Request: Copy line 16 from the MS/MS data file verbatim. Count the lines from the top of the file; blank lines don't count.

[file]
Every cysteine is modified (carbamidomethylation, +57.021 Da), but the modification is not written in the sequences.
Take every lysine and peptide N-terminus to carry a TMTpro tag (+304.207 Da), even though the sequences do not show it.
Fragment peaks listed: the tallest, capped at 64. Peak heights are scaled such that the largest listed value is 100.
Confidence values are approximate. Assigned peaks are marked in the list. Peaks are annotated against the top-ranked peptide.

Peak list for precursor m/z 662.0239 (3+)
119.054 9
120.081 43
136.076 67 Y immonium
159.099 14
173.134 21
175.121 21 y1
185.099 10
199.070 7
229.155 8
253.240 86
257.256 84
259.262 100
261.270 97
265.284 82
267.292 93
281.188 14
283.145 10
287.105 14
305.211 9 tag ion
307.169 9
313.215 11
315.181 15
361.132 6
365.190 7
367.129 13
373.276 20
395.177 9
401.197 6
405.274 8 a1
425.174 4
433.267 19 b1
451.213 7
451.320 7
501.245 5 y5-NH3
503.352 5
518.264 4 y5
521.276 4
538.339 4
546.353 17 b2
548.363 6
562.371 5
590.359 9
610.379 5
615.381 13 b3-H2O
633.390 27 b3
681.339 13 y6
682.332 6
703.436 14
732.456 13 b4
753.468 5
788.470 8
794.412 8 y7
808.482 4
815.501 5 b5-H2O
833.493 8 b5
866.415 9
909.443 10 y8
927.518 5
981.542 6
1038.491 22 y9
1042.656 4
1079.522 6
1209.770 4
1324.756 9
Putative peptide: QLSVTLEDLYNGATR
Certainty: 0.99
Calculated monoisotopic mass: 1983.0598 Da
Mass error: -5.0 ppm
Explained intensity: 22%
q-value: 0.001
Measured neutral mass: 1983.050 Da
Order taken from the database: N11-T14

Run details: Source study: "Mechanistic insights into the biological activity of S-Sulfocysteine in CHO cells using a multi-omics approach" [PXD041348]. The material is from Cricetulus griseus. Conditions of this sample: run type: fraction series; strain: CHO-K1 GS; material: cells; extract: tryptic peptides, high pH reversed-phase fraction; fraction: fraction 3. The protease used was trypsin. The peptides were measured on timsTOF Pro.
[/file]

257.256 84